mod_rails aka mod_rack aka mod_ruby

Alexander Staubo alex at
Wed Jun 11 15:17:54 MSD 2008

On Wed, Jun 11, 2008 at 9:30 AM, Ed W <lists at> wrote:
> Have a look at "Passenger" for apache - this kind of came at the problem
> from a different direction, but they seem to be building a mod_rack module
> in a roundabout kind of way.  Performance appears to be higher than mongrel
> with the added benefit that the host webserver is completely aware of
> queuing and can do much better load balancing and scaling up/down of cgi
> instances.
> All those other features are the main reasons for putting CGI straight into
> the webserver - anyone can simply proxy to a mongrel cluster...

Phusion Passender, aka mod_rails ( is based on
the same principle as Lighttpd and mod_fcgi, where the web server
spawns Rails in multiple worker processes that are child processes of
the web server. The web server itself manages the lifetime of these

Unlike Lighttpd and mod_fcgi, however, Passenger optimizes memory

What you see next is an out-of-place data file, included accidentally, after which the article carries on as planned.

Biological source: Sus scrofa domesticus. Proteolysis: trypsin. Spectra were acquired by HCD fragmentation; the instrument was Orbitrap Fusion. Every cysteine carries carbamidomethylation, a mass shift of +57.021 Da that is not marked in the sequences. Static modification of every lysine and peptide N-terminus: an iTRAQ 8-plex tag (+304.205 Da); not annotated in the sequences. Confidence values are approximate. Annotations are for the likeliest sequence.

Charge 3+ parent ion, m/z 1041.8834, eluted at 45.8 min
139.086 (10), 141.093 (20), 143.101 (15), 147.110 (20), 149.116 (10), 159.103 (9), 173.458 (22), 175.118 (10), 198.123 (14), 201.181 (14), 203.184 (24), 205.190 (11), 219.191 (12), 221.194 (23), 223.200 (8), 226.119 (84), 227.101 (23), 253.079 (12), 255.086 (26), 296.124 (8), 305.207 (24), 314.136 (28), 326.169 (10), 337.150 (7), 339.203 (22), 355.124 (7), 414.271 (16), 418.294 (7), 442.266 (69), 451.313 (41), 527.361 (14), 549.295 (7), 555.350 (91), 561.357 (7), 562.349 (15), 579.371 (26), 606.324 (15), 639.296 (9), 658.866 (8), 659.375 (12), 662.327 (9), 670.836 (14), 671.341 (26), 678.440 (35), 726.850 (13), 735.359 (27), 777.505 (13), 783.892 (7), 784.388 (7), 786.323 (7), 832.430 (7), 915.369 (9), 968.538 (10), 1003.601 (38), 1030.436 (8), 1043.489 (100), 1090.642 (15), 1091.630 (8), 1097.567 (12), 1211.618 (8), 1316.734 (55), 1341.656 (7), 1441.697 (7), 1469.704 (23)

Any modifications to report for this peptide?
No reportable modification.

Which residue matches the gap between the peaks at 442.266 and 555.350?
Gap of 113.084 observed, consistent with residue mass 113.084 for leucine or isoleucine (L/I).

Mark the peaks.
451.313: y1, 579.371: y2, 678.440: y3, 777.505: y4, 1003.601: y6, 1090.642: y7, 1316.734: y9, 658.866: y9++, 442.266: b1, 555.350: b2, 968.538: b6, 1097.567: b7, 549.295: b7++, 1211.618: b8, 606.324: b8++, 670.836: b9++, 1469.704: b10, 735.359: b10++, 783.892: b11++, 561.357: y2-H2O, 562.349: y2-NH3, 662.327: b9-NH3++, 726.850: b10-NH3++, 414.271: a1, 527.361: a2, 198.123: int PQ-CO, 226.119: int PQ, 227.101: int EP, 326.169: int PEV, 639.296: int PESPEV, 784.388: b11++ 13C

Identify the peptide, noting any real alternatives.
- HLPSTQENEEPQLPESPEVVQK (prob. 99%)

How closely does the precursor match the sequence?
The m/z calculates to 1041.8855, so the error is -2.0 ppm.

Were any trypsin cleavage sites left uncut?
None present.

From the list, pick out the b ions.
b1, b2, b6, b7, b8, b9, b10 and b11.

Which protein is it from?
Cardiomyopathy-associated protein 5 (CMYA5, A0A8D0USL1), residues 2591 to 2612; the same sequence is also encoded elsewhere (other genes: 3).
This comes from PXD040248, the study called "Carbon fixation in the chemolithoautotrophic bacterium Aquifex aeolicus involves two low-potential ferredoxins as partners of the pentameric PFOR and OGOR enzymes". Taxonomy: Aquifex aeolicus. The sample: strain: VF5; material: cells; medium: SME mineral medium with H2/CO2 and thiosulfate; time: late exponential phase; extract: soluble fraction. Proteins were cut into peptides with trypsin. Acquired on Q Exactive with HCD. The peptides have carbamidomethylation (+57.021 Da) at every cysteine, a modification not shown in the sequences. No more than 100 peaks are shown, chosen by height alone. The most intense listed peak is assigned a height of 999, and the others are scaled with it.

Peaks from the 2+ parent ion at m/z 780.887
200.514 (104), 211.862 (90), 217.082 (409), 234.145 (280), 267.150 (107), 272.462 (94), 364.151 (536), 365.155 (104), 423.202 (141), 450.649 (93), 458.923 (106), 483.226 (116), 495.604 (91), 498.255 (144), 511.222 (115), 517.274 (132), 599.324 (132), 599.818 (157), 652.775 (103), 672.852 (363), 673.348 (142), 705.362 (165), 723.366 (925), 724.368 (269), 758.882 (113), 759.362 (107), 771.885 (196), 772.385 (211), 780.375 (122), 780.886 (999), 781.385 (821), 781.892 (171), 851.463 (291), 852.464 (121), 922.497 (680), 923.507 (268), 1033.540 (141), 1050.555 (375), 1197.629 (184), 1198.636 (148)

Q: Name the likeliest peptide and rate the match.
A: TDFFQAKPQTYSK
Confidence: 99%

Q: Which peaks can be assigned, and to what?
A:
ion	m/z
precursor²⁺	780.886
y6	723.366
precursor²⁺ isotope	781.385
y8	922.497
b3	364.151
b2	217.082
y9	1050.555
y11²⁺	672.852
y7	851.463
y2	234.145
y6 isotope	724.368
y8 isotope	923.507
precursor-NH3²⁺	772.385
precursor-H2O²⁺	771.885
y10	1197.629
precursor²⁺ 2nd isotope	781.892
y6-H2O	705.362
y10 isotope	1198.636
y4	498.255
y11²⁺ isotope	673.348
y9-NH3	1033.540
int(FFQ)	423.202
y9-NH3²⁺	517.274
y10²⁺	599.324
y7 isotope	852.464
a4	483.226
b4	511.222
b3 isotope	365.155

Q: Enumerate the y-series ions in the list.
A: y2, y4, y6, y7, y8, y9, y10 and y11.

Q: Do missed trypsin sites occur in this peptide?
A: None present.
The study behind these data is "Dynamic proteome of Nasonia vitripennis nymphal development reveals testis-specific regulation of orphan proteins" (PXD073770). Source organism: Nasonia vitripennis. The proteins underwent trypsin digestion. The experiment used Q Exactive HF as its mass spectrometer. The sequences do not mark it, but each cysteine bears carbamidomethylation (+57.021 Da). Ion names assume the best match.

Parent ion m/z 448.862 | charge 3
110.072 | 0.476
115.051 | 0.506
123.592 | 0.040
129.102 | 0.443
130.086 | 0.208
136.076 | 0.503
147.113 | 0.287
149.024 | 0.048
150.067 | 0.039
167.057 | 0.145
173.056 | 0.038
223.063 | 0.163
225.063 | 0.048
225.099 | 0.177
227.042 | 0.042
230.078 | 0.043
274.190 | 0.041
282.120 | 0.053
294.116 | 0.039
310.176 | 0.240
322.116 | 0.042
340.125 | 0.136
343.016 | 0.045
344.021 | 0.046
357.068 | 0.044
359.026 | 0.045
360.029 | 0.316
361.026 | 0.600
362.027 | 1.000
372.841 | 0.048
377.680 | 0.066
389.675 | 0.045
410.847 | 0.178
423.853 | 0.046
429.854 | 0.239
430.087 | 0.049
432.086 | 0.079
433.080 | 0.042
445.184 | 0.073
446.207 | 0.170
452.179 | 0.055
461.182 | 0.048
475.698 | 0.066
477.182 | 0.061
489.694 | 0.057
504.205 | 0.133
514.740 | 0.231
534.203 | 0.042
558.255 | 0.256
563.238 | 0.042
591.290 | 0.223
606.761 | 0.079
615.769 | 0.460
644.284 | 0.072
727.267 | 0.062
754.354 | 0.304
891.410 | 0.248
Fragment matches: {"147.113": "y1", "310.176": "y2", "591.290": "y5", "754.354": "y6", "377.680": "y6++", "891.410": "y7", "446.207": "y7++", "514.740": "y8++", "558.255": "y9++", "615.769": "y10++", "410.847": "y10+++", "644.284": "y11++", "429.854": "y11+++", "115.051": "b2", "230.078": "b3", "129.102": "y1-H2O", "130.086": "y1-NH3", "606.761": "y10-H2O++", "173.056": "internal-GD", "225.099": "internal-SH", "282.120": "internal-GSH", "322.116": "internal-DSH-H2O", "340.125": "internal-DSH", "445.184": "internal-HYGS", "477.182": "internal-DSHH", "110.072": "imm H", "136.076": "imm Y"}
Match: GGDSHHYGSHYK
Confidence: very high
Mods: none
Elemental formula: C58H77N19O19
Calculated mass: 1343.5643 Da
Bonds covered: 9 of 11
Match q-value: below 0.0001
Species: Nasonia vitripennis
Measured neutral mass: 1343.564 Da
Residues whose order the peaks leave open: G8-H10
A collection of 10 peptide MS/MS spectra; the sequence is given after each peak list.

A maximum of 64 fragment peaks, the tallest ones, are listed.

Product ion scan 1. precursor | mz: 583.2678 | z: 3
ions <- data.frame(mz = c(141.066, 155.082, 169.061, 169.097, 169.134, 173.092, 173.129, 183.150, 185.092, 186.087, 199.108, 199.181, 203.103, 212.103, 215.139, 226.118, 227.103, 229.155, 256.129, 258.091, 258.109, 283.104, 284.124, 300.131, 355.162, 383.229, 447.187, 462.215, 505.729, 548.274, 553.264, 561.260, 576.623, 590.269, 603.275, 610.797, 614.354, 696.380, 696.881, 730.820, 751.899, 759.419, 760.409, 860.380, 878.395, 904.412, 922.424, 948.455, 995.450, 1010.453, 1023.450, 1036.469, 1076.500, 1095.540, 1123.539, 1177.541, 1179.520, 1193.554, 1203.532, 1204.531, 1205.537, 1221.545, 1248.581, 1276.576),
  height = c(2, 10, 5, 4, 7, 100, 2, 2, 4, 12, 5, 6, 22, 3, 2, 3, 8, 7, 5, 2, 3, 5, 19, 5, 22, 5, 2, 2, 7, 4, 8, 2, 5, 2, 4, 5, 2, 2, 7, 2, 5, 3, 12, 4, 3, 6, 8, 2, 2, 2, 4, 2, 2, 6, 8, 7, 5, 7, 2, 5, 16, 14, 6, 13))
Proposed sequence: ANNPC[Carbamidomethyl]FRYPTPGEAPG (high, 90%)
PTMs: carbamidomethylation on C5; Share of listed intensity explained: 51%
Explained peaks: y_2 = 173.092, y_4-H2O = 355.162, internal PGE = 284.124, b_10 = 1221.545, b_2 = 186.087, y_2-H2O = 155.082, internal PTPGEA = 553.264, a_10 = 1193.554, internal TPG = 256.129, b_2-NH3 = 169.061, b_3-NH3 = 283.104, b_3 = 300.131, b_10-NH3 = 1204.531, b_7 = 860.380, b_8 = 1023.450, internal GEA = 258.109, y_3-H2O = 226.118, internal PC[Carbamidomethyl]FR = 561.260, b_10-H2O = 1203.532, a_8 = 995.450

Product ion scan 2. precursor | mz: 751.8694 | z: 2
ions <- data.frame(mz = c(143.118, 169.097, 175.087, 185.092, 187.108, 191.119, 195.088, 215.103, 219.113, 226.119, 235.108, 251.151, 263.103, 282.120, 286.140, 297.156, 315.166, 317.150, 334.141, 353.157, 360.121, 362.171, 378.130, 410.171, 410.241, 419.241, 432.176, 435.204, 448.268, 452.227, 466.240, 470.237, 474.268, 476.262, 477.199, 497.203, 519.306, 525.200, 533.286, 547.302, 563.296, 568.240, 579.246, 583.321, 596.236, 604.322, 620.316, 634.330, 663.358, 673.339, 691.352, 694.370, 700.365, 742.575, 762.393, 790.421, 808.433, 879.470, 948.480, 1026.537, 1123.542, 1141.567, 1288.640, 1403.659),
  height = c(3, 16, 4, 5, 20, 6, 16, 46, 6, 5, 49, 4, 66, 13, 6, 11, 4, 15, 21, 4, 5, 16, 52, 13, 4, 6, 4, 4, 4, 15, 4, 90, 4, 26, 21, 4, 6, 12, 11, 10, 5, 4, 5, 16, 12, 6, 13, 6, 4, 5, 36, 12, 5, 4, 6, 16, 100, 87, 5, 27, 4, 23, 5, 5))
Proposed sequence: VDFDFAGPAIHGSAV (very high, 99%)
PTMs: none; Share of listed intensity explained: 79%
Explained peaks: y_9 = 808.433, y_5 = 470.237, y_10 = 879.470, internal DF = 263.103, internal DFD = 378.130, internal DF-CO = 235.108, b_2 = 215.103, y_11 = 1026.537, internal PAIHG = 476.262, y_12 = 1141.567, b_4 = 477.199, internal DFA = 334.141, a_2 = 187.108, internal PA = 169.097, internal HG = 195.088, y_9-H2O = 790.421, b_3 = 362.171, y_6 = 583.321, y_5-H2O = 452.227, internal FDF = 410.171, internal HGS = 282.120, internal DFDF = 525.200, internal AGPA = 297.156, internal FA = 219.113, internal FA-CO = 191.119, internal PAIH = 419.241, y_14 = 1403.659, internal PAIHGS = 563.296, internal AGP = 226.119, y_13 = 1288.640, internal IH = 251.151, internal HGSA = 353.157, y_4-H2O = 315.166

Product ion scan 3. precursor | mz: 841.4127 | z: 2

usage by forking every worker off a "spawn server" that preloads Ruby
and Rails, meaning that thanks to kernel copy-on-write, the worker
processes will share much of the code and data with the parent

Since Ruby's garbage collector is not copy-on-write-friendly, these
guys maintain a fork of Ruby that's patched with a bunch of
copy-on-write optimizations.

I think the idea of running an interpreter inside Nginx is ridiculous,
but having the web server spawn child processes is a good idea -- as
long as it's stable. My experience with using Lighttpd + FastCGI +
Rails for a year or so was pretty grim, but I'm sure it's technically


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